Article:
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Recognizing the Signs & Symptoms of MS

Updated: Apr 1, 2018

Whether this disease is new to you or you’ve had it for a long period of time, knowing whats going on with YOUR body is important. Depending on where the demylienated lesions are, lends to different symptoms that present themselves in many different ways.

Patients with brain lesions sometimes tend to have more of the cognitive issues, vision changes, headaches, slurred speech – which can sometimes be mistaken for stroke symptoms—when makes it even more important to know when to seek medical attention. Most of my lesions lie on my spinal cord, which means I have more extremity tingling and weakness, fatigue, numbness and pain in my arms and legs. Muscle spasms are also very common in the arms and legs and can attribute to the pain and weakness.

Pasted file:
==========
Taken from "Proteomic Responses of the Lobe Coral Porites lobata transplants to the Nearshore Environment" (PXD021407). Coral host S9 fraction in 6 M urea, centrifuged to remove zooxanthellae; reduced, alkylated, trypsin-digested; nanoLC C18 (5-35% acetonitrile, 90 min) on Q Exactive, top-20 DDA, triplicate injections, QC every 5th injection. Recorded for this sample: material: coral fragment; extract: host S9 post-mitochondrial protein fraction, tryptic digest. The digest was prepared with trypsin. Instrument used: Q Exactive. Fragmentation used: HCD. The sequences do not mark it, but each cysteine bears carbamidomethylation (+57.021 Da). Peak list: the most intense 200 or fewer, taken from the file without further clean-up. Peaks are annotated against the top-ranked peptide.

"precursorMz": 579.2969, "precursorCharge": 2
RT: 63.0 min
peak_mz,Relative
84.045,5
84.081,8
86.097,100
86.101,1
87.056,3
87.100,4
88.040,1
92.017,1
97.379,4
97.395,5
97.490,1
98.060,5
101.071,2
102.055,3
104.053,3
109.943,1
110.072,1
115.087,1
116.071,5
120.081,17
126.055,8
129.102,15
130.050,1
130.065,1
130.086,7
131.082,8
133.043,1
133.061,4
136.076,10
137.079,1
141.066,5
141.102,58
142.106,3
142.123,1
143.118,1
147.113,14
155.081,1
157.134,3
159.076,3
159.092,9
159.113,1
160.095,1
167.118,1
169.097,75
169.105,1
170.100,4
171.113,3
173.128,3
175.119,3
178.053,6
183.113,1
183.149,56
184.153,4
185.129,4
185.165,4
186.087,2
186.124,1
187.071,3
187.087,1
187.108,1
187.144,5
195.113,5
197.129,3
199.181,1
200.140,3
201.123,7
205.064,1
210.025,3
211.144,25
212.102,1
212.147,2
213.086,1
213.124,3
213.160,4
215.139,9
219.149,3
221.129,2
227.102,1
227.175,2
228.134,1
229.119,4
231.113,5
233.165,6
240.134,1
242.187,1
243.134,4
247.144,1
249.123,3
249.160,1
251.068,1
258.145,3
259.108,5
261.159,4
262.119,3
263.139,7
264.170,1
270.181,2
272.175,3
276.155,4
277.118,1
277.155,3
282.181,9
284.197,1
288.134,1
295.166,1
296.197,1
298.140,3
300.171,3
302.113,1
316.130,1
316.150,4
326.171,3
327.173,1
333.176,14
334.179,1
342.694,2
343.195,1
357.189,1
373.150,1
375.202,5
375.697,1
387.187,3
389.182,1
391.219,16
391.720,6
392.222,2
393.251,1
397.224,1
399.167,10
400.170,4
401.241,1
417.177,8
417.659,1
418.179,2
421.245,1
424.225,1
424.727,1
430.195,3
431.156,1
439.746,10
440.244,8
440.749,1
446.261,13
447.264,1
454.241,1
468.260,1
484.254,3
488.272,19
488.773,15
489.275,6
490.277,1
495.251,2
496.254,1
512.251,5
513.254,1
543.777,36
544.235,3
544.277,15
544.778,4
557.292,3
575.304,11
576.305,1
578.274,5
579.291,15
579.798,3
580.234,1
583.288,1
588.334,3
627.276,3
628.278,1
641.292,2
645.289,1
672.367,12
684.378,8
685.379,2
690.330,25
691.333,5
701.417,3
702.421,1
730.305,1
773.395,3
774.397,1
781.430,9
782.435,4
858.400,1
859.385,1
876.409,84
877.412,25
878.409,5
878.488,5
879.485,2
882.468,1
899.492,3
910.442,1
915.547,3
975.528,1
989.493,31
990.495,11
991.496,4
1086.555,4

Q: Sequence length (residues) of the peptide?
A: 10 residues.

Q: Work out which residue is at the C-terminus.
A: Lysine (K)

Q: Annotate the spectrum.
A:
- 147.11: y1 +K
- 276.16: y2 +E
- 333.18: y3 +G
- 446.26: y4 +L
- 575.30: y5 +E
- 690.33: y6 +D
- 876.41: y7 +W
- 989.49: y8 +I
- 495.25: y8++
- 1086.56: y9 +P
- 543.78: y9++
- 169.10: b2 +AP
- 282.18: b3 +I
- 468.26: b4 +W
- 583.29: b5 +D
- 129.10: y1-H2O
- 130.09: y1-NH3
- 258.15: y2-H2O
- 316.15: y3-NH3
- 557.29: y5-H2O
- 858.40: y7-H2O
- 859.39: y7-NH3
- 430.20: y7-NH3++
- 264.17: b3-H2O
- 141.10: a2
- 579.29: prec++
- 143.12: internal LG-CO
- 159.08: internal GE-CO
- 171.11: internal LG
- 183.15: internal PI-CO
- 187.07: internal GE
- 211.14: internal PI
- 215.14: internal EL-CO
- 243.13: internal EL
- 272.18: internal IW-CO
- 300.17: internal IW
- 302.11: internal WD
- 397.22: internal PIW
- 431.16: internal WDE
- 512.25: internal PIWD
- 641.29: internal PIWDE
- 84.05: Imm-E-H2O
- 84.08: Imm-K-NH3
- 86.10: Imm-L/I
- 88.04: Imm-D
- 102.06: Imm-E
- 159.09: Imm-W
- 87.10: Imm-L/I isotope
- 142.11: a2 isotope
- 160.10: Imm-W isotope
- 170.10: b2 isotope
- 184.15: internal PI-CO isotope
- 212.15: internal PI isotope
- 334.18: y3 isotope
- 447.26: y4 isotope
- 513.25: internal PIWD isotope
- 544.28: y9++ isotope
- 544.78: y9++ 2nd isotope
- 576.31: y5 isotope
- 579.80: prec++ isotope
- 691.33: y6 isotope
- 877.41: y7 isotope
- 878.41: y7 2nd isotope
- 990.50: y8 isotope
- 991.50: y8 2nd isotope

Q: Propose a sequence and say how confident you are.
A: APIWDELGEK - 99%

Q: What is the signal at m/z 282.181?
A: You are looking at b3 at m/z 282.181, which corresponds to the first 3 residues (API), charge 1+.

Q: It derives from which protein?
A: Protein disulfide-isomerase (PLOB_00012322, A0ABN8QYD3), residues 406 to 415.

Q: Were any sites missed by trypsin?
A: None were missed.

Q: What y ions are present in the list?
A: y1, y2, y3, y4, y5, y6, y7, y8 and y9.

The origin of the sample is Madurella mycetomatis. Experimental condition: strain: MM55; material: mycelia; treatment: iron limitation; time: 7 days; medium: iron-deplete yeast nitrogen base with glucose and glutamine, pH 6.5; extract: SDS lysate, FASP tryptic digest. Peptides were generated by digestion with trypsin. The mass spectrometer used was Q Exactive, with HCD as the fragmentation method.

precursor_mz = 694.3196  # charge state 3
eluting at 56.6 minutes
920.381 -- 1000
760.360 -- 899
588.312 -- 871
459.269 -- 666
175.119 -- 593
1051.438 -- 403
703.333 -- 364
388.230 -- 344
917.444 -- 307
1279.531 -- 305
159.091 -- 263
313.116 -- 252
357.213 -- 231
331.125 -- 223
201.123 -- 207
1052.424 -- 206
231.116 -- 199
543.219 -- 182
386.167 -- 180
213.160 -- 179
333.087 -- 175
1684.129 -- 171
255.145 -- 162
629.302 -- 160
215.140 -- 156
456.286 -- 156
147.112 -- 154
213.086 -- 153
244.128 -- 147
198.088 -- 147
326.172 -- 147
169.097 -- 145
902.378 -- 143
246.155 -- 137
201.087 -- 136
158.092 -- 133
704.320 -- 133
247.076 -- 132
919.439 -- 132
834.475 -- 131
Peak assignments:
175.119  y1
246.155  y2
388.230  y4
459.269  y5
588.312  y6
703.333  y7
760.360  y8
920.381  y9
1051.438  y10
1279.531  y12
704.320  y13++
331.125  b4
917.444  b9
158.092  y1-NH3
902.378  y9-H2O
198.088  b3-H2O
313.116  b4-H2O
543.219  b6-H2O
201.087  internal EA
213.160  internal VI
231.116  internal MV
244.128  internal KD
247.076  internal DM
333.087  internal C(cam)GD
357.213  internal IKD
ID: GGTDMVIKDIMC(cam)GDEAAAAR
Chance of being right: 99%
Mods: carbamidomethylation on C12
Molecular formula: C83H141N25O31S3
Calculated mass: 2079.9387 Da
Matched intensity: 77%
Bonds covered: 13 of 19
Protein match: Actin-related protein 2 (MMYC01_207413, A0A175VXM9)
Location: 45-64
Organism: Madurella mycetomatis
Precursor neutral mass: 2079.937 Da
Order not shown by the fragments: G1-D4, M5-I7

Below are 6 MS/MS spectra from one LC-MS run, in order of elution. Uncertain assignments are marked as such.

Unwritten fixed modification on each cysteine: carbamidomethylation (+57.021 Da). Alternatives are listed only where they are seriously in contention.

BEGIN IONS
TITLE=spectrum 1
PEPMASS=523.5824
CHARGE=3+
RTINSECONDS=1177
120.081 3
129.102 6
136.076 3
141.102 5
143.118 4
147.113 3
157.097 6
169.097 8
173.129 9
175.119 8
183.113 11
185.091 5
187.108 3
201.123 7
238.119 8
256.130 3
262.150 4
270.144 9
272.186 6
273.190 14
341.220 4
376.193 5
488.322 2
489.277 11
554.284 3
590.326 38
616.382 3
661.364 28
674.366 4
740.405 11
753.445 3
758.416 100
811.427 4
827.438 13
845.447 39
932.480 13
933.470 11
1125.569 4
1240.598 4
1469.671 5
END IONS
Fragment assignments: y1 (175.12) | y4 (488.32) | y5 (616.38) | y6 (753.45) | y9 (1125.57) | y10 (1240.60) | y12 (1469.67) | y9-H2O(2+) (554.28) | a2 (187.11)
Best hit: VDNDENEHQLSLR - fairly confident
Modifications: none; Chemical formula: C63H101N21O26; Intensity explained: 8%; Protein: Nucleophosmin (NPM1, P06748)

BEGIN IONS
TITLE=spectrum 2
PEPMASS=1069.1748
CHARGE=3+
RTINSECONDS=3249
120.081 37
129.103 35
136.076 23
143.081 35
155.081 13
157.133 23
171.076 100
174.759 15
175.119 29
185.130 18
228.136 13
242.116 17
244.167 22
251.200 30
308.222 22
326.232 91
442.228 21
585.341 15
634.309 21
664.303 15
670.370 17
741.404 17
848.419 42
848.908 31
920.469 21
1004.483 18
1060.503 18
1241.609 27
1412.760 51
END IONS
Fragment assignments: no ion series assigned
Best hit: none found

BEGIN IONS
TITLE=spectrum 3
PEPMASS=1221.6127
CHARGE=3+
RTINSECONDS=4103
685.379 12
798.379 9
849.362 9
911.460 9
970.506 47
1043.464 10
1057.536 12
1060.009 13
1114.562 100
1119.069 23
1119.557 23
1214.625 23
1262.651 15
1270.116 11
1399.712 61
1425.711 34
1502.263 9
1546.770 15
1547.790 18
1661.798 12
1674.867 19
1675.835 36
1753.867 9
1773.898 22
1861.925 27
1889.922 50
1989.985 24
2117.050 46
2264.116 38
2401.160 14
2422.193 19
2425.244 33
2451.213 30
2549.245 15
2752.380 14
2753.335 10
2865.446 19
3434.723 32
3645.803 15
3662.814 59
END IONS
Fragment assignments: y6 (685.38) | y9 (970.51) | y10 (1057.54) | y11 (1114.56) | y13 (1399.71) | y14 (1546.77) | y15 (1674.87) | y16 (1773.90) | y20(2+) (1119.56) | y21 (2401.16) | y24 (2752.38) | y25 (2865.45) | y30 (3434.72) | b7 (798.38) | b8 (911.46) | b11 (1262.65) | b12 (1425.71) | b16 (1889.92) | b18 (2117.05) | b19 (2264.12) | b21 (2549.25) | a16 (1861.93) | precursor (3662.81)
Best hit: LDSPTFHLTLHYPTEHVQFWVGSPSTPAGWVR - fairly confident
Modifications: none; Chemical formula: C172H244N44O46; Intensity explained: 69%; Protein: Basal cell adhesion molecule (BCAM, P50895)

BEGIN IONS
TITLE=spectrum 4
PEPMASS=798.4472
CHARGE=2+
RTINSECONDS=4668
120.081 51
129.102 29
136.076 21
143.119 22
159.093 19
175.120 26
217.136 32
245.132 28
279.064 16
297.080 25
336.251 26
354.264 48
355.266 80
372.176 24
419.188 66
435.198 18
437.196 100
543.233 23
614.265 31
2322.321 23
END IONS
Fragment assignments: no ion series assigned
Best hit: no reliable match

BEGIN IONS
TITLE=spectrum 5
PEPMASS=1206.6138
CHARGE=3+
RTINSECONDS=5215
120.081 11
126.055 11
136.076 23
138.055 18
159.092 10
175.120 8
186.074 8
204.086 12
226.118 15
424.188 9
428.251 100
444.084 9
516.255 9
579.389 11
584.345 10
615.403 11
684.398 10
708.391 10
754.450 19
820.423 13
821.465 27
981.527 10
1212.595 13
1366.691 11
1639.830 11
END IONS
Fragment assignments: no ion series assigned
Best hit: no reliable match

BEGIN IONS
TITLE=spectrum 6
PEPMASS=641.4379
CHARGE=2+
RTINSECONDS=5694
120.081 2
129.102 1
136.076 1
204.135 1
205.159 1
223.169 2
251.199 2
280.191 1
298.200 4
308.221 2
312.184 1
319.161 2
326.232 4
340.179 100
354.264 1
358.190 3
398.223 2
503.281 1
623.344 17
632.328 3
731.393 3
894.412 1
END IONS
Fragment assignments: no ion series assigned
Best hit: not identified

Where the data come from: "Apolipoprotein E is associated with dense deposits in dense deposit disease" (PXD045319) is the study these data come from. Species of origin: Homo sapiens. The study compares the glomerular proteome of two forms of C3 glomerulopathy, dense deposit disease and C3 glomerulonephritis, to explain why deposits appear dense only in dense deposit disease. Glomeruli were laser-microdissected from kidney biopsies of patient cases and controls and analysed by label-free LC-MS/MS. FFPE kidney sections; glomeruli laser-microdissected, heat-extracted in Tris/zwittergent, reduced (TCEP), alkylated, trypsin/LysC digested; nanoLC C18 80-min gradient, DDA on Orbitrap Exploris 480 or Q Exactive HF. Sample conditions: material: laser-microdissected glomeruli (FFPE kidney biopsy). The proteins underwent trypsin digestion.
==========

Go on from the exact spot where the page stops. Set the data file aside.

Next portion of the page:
“Muscle spasms are also very common in the arms and legs and can attribute to the pain and weakness.”

During my first relapse, I noticed that my head seemed “foggy,” which is what most call the MS fog. I felt as if I could never get enough rest and that I was constantly tired. I was very forgetful and couldn’t keep even the simplest things straight in my head. I was extremely exhausted all the time, no matter how much sleep I got. All of these symptoms are mainly attributed to the deterioration of the nerves in the brain and spinal column because the immune system as begun to see these nerves as “foreign.”

Water - A Healing Source?

Taking in more water to be healthy is sometimes a double-edged sword for MS patients. Yes, water is good for everyone! But a lot of MS patients tend to deal with loss of bladder (and bowel control) and when you are constantly having to get up in the middle of the night, or walk far distances due to the disease causing urinary frequency and incontinence, this is makes life with MS even more difficult.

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